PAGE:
by Anne Ravana
Maine Public Radio news story
The U.S. Fish and Wildlife Service and National Oceanic and Atmospheric Administration’s Fisheries Service today extended endangered species protections to Atlantic salmon in the Penobscot, Kennebec, and Androscoggin rivers and their watersheds.
The news has not been well received by some Maine officials. The state’s Department of Marine Resources says it’s disappointed that federal officials have added Atlantic salmon from some of Maine’s largest rivers to the Endangered Species list.
“Basically two-thirds of the state of Maine will be part of what’s called the distinct population segment of Atlantic salmon that are listed under the Endangered Species Act,” says Pat Keliher, Director of the DMR’s Bureau of Sealand Fisheries and Habitat. Keliher says the new listing includes the historic salmon waters within the Androscoggin, Kennebec and Penobscot watersheds, as well as all their tributaries.
Keliher says the state would have preferred that the listing area be expanded but downgraded from endangered to threatened. “So we could use tools within the Endangered Species Act that are a little more flexible and give us the ability to use existing state regulations and statutes to continue to manage wastewater issues, forestry issues, hydro-power issues that are really front and center on these larger river systems.”
The Penobscot, Kennebec, and Androscoggin rivers are home to industries and hydro-electric dams. Another reason the state and federal government disagree on whether to list Atlantic salmon on those rivers as threatened is that they have different ideas of which fish to count. “It’s the federal hatchery policy that now is stating that the fish that are raised in the hatcheries, released in the wild and then return as adults do not count towards recovery. And we disagree very strongly with that policy.”
Keliher says that last year, more than 2,000 Atlantic salmon returned to the Penobscot River alone. The federal parties counted only 2,000 fish returning to all three newly-listed rivers.
The National Oceanic and Atmospheric Administration’s fisheries service says its process for collecting and analyzing data on Atlantic salmon in the rivers was thorough, and included an independent peer review and public hearings.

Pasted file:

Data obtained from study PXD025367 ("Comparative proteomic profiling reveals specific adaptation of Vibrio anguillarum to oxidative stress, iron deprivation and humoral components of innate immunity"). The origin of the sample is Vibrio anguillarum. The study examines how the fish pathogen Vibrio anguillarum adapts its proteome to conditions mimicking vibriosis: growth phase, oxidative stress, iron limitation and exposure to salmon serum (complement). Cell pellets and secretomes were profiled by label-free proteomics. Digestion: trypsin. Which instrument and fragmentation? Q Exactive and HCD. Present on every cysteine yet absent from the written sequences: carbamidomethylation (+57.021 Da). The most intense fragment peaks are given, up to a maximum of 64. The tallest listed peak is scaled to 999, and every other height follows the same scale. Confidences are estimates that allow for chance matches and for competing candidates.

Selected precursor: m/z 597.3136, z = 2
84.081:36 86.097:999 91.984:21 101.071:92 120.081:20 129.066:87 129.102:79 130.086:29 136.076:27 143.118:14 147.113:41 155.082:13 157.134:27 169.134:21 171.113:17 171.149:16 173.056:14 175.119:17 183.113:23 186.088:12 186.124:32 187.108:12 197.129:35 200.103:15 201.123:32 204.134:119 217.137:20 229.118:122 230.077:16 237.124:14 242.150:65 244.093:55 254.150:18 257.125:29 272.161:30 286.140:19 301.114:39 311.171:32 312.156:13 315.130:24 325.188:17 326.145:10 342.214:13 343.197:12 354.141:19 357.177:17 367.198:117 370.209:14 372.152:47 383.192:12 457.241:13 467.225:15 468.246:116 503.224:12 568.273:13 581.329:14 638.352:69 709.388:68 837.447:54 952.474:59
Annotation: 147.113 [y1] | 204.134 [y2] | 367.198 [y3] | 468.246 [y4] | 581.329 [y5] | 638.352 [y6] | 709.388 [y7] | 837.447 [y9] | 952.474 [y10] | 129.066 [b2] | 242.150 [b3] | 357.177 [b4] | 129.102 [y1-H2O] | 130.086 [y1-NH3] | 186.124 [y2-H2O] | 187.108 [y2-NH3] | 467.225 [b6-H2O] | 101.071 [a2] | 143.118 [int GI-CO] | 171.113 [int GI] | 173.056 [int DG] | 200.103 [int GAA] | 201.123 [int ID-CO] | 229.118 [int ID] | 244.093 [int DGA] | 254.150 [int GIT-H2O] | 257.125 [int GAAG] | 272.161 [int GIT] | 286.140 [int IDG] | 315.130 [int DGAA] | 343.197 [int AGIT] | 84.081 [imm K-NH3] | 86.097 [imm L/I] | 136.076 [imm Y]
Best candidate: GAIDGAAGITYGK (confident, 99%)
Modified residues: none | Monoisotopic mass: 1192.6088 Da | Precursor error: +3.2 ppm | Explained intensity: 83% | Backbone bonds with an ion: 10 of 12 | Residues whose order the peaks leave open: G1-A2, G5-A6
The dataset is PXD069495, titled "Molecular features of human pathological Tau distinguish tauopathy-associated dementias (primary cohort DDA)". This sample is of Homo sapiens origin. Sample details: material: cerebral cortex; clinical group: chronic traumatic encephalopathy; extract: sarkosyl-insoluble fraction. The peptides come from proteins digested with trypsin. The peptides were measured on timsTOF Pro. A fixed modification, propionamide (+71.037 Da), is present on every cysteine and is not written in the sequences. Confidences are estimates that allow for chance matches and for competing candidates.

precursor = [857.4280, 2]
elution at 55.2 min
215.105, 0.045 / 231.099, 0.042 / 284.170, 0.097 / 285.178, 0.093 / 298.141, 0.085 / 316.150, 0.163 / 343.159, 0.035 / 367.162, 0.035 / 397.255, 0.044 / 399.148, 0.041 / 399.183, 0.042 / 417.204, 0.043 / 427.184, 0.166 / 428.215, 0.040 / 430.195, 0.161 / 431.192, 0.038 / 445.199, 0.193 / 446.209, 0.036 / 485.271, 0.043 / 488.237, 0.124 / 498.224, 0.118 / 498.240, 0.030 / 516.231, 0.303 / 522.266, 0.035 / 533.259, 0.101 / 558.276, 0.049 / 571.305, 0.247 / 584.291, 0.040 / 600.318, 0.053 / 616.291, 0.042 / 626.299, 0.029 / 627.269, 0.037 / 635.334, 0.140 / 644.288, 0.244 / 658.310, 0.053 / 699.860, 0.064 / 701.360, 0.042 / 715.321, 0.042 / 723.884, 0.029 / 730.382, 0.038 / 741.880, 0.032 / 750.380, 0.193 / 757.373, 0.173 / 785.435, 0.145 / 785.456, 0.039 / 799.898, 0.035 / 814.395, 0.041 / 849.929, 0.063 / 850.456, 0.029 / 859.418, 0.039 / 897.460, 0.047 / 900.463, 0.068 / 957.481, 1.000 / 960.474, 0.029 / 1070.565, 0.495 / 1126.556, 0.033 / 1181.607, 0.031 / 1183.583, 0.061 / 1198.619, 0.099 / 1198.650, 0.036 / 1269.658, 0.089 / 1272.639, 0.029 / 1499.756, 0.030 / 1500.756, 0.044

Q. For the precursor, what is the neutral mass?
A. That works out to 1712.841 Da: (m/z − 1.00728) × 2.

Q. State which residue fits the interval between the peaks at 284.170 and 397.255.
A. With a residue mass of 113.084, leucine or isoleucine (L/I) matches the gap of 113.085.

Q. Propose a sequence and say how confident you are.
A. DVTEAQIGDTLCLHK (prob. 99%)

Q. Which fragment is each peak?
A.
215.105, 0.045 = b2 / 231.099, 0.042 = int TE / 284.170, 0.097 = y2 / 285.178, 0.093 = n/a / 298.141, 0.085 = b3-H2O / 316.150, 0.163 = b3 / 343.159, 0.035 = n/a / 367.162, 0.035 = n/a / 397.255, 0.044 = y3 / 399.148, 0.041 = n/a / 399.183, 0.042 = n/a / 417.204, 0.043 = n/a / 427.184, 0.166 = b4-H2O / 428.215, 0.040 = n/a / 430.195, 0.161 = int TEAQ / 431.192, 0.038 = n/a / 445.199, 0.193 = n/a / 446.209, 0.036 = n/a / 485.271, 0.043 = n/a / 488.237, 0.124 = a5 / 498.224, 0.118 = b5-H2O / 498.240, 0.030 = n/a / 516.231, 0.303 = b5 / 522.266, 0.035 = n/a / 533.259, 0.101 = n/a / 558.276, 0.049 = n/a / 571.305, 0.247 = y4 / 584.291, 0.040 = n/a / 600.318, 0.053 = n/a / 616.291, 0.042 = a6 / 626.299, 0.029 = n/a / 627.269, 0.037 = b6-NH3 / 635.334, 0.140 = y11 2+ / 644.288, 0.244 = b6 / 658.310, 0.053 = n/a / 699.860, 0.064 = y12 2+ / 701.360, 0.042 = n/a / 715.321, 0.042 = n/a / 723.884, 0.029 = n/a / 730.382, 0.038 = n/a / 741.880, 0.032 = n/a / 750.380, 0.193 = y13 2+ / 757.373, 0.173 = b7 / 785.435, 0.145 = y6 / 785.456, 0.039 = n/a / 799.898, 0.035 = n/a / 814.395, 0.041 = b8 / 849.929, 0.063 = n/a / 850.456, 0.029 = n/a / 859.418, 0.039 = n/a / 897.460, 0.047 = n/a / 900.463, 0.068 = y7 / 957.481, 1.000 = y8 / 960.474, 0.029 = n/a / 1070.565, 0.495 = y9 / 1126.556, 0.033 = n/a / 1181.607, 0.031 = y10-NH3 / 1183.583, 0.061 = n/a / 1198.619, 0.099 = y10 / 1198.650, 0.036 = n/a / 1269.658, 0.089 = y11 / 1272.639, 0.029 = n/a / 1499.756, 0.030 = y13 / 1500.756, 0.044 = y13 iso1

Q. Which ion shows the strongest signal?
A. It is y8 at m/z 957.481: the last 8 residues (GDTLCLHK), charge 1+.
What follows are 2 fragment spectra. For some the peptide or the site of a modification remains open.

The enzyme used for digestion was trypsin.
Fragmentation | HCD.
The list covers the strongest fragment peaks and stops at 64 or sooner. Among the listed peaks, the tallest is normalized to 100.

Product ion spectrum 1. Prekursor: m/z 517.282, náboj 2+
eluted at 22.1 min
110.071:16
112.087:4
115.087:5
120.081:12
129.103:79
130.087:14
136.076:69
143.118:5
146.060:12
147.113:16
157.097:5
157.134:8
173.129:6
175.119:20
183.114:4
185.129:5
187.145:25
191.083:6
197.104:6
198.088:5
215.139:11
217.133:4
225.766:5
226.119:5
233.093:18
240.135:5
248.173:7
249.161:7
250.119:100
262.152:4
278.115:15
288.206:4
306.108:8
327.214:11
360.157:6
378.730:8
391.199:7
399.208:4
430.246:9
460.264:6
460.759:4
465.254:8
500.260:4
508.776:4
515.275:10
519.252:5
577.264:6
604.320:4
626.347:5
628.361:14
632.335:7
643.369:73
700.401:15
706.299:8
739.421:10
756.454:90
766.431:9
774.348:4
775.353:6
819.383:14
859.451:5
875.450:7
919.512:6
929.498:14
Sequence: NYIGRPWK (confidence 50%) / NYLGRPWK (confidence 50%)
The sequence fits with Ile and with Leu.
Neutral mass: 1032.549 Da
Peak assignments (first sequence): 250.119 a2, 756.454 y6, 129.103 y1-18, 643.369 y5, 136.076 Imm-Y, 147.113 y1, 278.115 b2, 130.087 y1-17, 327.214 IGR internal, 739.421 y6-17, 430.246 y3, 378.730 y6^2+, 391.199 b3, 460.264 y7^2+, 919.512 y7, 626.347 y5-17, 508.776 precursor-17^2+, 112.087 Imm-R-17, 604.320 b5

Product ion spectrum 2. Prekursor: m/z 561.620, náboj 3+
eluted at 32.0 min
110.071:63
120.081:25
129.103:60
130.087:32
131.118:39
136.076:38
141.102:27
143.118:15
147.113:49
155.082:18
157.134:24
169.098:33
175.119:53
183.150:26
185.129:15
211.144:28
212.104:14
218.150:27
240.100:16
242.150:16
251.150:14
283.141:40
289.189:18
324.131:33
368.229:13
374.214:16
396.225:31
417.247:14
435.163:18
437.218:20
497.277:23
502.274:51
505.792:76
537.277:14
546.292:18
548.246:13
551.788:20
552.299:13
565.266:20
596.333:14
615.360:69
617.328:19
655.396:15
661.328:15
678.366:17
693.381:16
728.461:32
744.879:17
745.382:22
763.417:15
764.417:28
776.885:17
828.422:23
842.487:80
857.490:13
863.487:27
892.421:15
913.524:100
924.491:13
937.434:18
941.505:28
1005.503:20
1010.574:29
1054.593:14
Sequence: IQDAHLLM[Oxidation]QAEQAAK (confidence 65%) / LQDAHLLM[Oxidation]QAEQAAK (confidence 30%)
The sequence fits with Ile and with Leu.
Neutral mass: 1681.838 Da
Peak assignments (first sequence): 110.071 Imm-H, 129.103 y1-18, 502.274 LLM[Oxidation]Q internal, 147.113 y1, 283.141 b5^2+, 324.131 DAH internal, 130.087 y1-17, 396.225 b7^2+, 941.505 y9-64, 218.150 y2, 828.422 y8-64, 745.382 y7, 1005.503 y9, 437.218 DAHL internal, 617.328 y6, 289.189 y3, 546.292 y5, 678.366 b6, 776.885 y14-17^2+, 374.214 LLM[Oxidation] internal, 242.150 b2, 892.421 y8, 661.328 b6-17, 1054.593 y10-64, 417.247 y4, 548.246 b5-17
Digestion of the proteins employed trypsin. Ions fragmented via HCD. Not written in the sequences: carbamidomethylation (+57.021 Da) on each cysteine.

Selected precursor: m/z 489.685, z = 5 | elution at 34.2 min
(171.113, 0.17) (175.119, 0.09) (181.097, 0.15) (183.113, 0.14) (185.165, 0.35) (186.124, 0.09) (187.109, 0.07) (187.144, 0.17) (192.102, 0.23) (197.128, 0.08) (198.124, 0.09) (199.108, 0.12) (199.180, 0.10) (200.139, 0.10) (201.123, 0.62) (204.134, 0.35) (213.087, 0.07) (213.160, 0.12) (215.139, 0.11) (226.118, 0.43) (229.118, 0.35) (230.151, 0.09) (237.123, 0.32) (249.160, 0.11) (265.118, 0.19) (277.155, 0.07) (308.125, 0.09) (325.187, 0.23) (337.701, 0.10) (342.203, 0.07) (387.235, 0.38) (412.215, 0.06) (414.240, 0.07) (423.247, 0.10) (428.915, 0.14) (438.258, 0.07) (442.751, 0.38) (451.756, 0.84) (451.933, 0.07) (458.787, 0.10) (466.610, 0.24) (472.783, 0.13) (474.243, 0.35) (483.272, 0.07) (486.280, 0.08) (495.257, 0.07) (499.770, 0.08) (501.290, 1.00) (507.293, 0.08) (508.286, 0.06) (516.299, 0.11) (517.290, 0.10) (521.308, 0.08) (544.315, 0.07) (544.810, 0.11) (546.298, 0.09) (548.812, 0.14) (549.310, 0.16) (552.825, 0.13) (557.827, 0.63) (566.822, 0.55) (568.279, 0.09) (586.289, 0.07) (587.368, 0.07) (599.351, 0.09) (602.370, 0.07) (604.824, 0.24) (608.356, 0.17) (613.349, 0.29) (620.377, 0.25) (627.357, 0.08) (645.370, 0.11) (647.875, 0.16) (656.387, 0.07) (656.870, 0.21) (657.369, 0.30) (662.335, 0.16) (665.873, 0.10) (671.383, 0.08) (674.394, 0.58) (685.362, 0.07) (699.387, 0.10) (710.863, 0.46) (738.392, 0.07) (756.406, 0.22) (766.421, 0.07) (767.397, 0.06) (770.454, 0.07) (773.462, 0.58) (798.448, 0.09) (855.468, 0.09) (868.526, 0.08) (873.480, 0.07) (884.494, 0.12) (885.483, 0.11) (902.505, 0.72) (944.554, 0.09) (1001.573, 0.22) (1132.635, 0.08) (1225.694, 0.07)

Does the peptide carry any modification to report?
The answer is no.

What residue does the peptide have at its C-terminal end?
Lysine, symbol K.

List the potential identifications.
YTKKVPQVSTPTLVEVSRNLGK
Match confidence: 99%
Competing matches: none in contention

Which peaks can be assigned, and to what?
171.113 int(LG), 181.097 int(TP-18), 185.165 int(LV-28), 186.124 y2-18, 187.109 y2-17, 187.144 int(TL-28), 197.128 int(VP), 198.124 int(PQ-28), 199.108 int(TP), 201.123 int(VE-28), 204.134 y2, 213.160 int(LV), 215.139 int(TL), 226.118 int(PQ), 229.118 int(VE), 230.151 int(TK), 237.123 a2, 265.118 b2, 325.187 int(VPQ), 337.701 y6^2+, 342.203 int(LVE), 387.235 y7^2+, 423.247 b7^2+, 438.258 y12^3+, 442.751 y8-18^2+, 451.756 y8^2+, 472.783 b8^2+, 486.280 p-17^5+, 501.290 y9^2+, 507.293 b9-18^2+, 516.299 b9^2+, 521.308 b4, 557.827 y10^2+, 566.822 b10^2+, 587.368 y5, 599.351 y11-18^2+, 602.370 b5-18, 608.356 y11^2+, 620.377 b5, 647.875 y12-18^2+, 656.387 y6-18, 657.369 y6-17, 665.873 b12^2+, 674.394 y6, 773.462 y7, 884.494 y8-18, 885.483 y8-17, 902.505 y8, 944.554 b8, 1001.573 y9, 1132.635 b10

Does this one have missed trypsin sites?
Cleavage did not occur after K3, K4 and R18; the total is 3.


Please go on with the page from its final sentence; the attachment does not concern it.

“We’ve identified three significant factors that are really driving this listing and those are dams, inadequacy of existing regulatory mechanisms for dams and low marine survival,” says Mary Colligan, a spokesperson for the National Fisheries Service. “We’ve looked at all the efforts being made to protect the species and there are significant efforts underway, but they are not enough to make the species not endangered at this point.”
Colligan says the federal government does not consider economic effects as a condition for listing, but does examine potential economic impacts as a result of listing. With listing comes the designation of critical habitat — areas essential to the conservation of a species and which may require special management or protection.
“For listing we cannot consider economic impact,” Colligan says. “For critical habitat, we consider economic impacts and the two activities that have been identified as the most impacted activities are hydro-power and development.”
Maine paper companies, water treatment plants and hydro-power producers have been among those urging the federal government not to add Atlantic Salmon from the Androscoggin, Kennebec and Penobscot fivers to the Endangered Species list. Salmon from eight downeast Maine rivers were listed eight years ago, and their recovery continues to be slow.
Gov. John Baldacci says he too opposes the ruling and hopes to work with federal officials to amend it. “We want to work with the federal government to restore the habitat and to make it even more viable for even more salmon on these rivers, but we need them to work with us. So we will be exploring all options, legal and otherwise, as to how we respond to this, but we will be responding.”
Not all Maine parties are opposed to the ruling. Staff scientists with the Natural Resources Council of Maine, for example, say their own data indicates the salmon in the Kennebec River are endangered.
The ruling will be published in the federal registry this Friday and will take effect 30 days thereafter. Atlantic salmon will then receive full protection of the Endangered Species Act, including a prohibition against take, which includes any harm, capture, or collecting of the fish. Calls to the Maine Forest Products Council and the Sportsman’s Alliance of Maine were not returned by airtime.